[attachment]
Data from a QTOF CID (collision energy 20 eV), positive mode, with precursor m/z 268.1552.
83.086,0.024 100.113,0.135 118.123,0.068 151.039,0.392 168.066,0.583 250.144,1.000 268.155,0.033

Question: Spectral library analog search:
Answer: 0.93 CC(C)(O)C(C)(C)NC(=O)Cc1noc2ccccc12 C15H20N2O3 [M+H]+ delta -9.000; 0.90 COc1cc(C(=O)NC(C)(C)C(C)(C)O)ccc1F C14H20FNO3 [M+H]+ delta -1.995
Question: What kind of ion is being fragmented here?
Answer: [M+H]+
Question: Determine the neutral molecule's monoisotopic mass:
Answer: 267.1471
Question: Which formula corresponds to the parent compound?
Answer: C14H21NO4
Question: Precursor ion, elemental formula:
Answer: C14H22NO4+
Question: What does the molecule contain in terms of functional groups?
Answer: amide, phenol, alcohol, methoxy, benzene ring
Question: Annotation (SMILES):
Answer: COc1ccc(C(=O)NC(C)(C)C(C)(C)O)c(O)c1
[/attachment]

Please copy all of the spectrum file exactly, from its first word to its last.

Data from a QTOF CID (collision energy 20 eV), positive mode, with precursor m/z 268.1552.
83.086,0.024 100.113,0.135 118.123,0.068 151.039,0.392 168.066,0.583 250.144,1.000 268.155,0.033

Question: Spectral library analog search:
Answer: 0.93 CC(C)(O)C(C)(C)NC(=O)Cc1noc2ccccc12 C15H20N2O3 [M+H]+ delta -9.000; 0.90 COc1cc(C(=O)NC(C)(C)C(C)(C)O)ccc1F C14H20FNO3 [M+H]+ delta -1.995
Question: What kind of ion is being fragmented here?
Answer: [M+H]+
Question: Determine the neutral molecule's monoisotopic mass:
Answer: 267.1471
Question: Which formula corresponds to the parent compound?
Answer: C14H21NO4
Question: Precursor ion, elemental formula:
Answer: C14H22NO4+
Question: What does the molecule contain in terms of functional groups?
Answer: amide, phenol, alcohol, methoxy, benzene ring
Question: Annotation (SMILES):
Answer: COc1ccc(C(=O)NC(C)(C)C(C)(C)O)c(O)c1